Organized labor was back in the streets Oct. 26 to show support for Occupy Portland. In a 1,000-strong rally and march organized by the Oregon AFL-CIO, Oregon AFSCME and others, the message was of solidarity and gratitude — for the protesters who have camped across from City Hall since Oct. 6.
Occupy Portland is one of hundreds of occupations around the country inspired by Occupy Wall Street.
In recent days and weeks, news outlets that ignored earlier labor marches of thousands have swarmed all over the Occupy Portland camp, but sometimes have reported more on what protesters wear and what they smoke than what they have to say or why they’re there. Much of the reporting has focused on homeless and mentally ill people who’ve joined the encampment, concerns about damage to the park, criticisms of the “illegality” of camping in parks, and details of internal disputes and disorganization.
Labor’s Oct. 26 march was intended to demonstrate that the Occupy cause has broad popular support, and to insist that the focus return to what motivated the protests to begin with — anger over the capture of the U.S. political system by a financial elite, and the wreckage they’ve made of the economy which the other 99 percent of Americans rely upon.
“Some people in the media say that there’s concerns about safety, about this, that and the other thing,” Toby Green — an organizer for the Laborers union — told rally-goers. “I want to applaud the occupiers, because they have made everyone down there feel welcome.”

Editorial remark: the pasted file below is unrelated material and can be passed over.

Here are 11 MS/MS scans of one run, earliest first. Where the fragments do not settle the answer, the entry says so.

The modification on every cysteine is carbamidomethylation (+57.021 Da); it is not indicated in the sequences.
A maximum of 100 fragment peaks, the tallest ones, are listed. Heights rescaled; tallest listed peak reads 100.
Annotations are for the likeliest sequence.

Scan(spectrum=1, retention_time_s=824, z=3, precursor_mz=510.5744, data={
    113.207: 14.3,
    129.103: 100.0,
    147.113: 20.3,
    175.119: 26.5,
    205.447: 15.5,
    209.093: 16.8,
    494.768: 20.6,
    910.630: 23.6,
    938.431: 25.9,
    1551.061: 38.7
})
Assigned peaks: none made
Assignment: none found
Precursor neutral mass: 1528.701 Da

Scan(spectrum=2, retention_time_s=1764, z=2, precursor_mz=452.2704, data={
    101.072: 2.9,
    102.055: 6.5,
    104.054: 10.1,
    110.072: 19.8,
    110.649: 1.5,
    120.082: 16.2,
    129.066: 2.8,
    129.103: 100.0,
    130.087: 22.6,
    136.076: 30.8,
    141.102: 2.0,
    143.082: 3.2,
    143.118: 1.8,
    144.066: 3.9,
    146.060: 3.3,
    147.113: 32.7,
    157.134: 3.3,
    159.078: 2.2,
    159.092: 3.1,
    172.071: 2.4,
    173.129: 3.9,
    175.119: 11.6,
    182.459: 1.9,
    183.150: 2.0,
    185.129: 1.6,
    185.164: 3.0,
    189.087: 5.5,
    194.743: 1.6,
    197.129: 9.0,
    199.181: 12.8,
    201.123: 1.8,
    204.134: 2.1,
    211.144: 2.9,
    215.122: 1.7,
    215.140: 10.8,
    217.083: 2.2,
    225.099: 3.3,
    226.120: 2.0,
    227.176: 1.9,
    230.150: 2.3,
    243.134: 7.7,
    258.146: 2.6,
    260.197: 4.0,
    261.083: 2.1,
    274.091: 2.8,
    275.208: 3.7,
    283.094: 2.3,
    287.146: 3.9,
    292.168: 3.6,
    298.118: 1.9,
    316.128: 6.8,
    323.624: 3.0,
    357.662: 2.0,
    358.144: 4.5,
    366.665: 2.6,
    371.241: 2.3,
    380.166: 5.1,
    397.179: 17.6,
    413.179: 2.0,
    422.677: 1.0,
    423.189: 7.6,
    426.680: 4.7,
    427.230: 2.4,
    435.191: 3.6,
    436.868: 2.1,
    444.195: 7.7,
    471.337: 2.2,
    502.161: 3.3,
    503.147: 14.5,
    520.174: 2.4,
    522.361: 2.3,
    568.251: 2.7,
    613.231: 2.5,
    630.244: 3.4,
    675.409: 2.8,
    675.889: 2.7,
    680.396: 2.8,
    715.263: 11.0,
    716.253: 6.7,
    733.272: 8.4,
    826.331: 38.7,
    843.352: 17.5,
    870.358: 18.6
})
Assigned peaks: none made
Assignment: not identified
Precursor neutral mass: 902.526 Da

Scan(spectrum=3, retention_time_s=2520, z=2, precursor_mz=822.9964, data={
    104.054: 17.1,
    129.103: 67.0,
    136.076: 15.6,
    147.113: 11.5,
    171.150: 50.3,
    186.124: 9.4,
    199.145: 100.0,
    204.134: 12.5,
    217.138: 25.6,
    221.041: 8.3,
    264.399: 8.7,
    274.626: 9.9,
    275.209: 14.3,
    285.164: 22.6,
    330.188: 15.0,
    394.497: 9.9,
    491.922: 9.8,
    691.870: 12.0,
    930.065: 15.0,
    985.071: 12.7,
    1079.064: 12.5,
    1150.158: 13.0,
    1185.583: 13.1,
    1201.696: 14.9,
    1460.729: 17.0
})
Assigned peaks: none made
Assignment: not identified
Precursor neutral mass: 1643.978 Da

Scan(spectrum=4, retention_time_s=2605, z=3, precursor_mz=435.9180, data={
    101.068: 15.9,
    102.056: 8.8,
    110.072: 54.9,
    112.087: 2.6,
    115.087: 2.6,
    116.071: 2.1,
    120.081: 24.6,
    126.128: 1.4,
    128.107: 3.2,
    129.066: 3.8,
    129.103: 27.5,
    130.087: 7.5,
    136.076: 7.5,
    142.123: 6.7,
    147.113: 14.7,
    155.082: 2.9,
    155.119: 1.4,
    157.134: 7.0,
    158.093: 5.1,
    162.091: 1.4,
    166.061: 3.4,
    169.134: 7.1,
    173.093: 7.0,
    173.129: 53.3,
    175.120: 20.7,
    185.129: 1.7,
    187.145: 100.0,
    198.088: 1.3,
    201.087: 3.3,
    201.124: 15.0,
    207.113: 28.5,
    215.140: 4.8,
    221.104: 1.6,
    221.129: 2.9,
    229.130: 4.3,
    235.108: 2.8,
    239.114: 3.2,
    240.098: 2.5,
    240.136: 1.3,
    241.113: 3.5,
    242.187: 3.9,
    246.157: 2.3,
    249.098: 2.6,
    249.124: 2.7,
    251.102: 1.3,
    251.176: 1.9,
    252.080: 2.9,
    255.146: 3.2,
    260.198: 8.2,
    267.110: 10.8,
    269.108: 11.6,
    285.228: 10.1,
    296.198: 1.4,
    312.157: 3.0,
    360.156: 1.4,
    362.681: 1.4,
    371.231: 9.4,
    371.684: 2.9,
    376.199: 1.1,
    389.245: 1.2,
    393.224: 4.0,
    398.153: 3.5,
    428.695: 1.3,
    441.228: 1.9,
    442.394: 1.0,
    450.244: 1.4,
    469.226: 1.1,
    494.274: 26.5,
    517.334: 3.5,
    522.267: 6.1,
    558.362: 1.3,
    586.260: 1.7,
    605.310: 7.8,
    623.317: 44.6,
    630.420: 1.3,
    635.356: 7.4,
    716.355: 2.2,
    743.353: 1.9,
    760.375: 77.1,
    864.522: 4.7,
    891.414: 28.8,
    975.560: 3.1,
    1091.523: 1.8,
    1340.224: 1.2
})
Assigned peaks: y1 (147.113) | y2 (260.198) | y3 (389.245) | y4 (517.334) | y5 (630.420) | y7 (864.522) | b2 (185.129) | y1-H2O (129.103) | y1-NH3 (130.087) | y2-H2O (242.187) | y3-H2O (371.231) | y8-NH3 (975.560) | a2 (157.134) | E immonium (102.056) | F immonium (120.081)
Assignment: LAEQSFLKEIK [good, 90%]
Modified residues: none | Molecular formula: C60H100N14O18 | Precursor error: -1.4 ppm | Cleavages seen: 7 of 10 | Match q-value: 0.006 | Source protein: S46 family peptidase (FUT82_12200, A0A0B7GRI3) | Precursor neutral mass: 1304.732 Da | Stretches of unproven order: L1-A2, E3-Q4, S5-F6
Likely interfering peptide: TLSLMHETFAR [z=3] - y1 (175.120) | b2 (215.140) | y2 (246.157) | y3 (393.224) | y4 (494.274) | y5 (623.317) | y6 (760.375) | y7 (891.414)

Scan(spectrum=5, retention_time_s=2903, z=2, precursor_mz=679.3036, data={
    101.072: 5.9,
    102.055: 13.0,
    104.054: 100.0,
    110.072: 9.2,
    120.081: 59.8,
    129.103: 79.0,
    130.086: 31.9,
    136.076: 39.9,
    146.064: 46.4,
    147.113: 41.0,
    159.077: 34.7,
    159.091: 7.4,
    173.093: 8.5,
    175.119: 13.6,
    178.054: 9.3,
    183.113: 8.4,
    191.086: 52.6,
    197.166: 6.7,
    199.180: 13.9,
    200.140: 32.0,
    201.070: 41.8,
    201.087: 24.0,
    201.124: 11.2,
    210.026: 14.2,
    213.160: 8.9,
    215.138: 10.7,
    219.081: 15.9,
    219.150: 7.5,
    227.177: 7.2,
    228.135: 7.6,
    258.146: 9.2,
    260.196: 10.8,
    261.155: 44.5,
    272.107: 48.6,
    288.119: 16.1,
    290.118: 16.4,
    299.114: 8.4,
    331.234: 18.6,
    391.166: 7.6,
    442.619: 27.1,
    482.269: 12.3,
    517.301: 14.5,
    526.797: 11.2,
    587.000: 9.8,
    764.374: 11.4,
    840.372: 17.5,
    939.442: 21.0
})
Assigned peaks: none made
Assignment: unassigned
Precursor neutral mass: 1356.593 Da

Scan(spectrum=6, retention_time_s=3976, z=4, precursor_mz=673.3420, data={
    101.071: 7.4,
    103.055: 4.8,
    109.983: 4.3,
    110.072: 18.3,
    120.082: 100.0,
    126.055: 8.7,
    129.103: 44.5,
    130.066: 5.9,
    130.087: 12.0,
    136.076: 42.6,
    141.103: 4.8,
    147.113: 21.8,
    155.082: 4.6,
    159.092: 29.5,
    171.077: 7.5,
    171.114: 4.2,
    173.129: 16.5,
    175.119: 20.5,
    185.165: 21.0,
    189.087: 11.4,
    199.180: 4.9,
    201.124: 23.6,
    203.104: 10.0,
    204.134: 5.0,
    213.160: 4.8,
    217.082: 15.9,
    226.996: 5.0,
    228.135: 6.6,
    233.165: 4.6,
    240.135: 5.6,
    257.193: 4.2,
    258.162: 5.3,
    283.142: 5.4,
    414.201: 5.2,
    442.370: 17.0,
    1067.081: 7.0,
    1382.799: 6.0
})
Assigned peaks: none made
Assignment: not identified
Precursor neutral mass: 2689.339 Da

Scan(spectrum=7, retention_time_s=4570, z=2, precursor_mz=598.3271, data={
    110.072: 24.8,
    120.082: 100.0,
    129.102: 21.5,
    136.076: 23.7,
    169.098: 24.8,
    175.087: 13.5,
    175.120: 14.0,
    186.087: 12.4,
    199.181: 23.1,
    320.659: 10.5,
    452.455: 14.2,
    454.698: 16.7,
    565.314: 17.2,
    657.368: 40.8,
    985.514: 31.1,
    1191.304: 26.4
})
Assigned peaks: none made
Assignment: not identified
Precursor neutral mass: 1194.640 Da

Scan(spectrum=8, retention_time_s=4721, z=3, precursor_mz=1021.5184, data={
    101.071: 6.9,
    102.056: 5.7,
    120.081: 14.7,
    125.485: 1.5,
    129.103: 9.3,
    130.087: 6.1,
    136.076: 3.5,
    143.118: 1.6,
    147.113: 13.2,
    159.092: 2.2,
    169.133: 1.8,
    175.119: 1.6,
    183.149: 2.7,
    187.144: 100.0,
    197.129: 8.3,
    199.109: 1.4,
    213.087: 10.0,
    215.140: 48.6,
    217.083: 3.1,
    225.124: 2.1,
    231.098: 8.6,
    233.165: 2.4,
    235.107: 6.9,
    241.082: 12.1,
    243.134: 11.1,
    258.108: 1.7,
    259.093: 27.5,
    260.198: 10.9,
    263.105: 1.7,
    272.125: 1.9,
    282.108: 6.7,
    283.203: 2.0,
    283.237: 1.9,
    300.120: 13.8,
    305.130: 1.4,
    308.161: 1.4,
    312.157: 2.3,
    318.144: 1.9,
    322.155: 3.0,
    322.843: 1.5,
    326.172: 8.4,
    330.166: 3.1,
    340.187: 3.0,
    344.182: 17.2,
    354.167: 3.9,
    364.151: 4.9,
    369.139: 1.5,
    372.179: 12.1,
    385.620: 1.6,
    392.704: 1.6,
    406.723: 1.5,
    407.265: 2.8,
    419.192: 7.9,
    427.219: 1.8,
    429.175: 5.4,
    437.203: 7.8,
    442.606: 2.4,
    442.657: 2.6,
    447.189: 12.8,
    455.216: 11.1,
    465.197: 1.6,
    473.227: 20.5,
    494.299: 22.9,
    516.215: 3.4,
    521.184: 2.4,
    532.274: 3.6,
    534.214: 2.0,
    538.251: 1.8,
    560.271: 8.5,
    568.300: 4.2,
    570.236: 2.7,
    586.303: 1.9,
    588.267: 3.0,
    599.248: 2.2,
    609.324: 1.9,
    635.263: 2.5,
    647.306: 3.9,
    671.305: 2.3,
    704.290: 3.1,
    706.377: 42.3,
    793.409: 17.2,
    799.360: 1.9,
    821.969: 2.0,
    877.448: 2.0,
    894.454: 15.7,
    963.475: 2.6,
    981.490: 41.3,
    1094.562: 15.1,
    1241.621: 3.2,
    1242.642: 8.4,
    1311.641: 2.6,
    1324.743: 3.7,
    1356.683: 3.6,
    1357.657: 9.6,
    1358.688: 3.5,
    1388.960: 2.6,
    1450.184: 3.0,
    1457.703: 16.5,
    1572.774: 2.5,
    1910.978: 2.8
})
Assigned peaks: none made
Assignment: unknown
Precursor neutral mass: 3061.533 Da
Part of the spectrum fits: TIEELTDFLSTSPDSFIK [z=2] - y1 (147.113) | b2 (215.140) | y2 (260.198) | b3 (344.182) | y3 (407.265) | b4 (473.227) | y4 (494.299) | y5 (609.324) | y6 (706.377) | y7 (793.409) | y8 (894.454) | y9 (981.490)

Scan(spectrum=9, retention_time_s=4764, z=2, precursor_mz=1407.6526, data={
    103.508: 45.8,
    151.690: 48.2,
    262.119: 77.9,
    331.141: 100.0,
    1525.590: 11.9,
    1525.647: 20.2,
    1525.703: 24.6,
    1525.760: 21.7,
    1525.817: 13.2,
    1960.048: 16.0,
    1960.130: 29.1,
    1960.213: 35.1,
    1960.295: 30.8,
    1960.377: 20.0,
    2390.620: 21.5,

Green, echoing a call his national union has been making since 2008, said America needs a national jobs program to put people back to work — and should pay for it by taxing the rich investment firms to pay their fair share.
“I’m proud of you, Occupy Portland,” declared Ken Allen, executive director of the 25,000-member public sector union Oregon AFSCME. “If we’re going to take back our future, our first step is to show that we’re pissed off.”
While several local union activists have camped at the Occupy Portland site, the encampment’s labor liaison is Tony Zilka, a 20-year-old singing busser on the Portland Spirit river cruise ship. Zilka told ralliers that the union example is one of the inspirations of the Occupy movement.
“We’re a coalition of freedom fighters,” Zilka said. “We are here to fight for YOU.”
“We were promised change we could believe in,” Chamberlain said. “We fought hard. We got people elected. We were told things were going to change. They didn’t change, did they?”
“What’s exciting about this movement is this: We’re scaring the hell out of those elected leaders today,” Chamberlain said.
There are dangerous times ahead, Chamberlain said, as was seen in Oakland and Atlanta, where police moved in forcibly to displace occupiers.
“The corporatists and the corporate media are going to push back. We’re not going to be violent, but by God, we’re going to stand our ground.… We are the 99 percent and we’re not going to take it any more, we’re not going to go away. We built this damn country. These are our streets. This is our city. This is our state. This is our nation.”